Usain Bolt sprinkles stardust on Tokyo Olympic Stadium opening

Usain Bolt may not be competing at the Tokyo 2020 Olympics but he took a star turn Saturday in the inauguration of the new National Stadium, seven months before the Opening Ceremony.

The retired Jamaican sprint superstar jogged 200 metres around the track in an exhibition relay race alongside Paralympic athletes, in the first public event at the 60,000-seater stadium.

The show opened with a performance of taiko drums that instantly brought to mind the Rugby World Cup, where the players were welcomed into the field to the haunting sound of the drums.

But the biggest cheers of the night were reserved not for Bolt, but J-pop boy band Arashi and Japanese rugby captain Michael Leitch.

“It was a great experience being here running in front of so many people… I was happy because I won’t be getting to compete in the Olympics,” Bolt told reporters afterwards.

He roundly rejected any thoughts of a comeback, saying: “Am I coming back to running? No.”

“I’m actually in pain right now from the little run I did,” he joked, adding that he was looking forward to attending the Games as a fan for the first time.

Bolt also wrote on Twitter on Saturday: “Well I can’t say I didn’t run in the Tokyo Olympic Stadium #OneRace #Tokyo2020”

The stadium, designed by renowned architect Kengo Kuma, incorporates traditional Japanese design plus a host of features to beat the expected sweltering heat during the Games at the height of the Tokyo summer.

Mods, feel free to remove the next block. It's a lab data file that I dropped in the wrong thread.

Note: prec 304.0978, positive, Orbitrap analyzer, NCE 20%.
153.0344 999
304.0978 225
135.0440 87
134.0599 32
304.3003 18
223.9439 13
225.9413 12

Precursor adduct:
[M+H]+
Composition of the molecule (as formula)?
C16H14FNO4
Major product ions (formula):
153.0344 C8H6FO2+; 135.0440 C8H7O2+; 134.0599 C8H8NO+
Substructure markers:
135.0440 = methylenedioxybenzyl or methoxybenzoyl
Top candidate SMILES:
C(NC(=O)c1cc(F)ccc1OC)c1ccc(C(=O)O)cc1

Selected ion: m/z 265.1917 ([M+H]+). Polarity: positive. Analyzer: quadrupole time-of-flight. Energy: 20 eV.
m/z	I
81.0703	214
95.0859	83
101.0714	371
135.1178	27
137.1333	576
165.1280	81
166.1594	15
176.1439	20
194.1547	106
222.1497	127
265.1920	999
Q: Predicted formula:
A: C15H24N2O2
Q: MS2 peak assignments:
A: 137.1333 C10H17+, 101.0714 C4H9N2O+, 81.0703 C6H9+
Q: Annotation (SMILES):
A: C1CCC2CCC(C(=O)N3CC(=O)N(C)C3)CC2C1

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There is greenery to provide shade and the eaves around the outer perimeter are designed to keep out sunlight and rain and help channel breezes into the stadium.

There are also eight mist spraying facilities, 185 fans and 16 air-conditioned lounges.

The stadium, built on the ground of the 1964 Olympic Stadium, will play host to the opening and closing ceremonies, as well as the flagship athletic events.

However, it will not see the climax of the marathon, after the traditional closing event was moved hundreds of kilometres north to Sapporo on the northern island of Hokkaido, in a bid to beat the heat.

Total construction costs including design and supervising fees came to 156.9 billion yen ($1.45 billion), within budget, according to officials.

However, a previous design by late Iraqi-British architect Zaha Hadid was scrapped in 2016 as the costs had soared beyond $2 billion — causing humiliation to the organisers.

The first competitive sports event at the new stadium will be the Emperor’s Cup football final on New Year’s Day.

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